April is Distracted Driver Awareness Month
April is National Distracted Driving Awareness Month. One of the main causes of car crashes in the U.S. is distracted driving. The U.S. Department of Transportation’s (USDOT) National Highway Safety Administration (NHTSA) is mobilizing law enforcement officers nationwide to look out for drivers texting or using their cell phones while driving.
In 2016, the NHTSA reported that at least 3,450 people were killed and 431,000 were seriously injured in motor vehicle crashes involving distracted drivers including those who were texting and driving. Those numbers have drastically increased compared to prior years. In the same year, the NHTSA reported that alcohol-impaired car crashes were at their lowest point in decades.
What Is Distracted Driving?
The NHTSA defines distracted driving as any activity that diverts attention from the task of safe driving, including:
• Talking or texting on your phone
• Eating and drinking
• Talking to people in your vehicle
• Fiddling with the stereo, entertainment or navigation system
Texting is the most alarming distraction. When you send or read a text, it causes you to take your eyes off the road for at least 5 seconds. At 55 mph, this is equivalent to driving the length of an entire football field with your eyes closed. It is impossible to drive safely and avoid deadly accidents unless you give your full attention while behind the road. Any non-driving activity you engage in is a potential distraction and increases your risk of crashing.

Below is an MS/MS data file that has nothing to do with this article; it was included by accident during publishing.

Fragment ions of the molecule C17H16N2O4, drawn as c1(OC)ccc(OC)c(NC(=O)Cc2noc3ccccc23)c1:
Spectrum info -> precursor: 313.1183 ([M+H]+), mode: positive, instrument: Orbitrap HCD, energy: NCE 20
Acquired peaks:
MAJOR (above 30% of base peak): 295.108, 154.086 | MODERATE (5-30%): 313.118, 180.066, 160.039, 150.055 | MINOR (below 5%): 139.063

States Fight Distracted Driving
Almost every state has passed or is in the process of passing legislation banning distracted driving in one form or another. Although states favor the use of hands-free devices while driving, this is not a complete solution to enforcing safe driving and avoiding tragic accidents on the road. Multiple studies show that hands-free driving does not necessarily make driving itself much safer because the brain remains distracted by the conversation.
We can all play an important role in the fight to save lives by ending distracted driving.
• Teens: Teenagers can best relay the message to their peers, especially by speaking up when they see a friend driving while distracted. They can share the concerns of driving while distracted on social media to remind their friends not to make the deadly choice of driving distracted.
• Parents: Parents can lead by example – by never driving distracted – as well as talking to their young drivers about the risks of distractions behind the wheel.
• Educators and Employers: Educators and employers can play a part, too. They can spread the word about the dangers of distracted driving at school and the workplace. They can also ask their students and employees to commit to distraction-free driving or set a company policy on distracted driving.
Call a Los Angeles Car Accident Attorney Today!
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If you or a loved one has been involved in a motor vehicle accident and seriously injured, our experienced Los Angeles car accident attorneys are available to personally review your case. Call us at 1-888-848-5048 to schedule a free, complimentary consultation with our legal team today.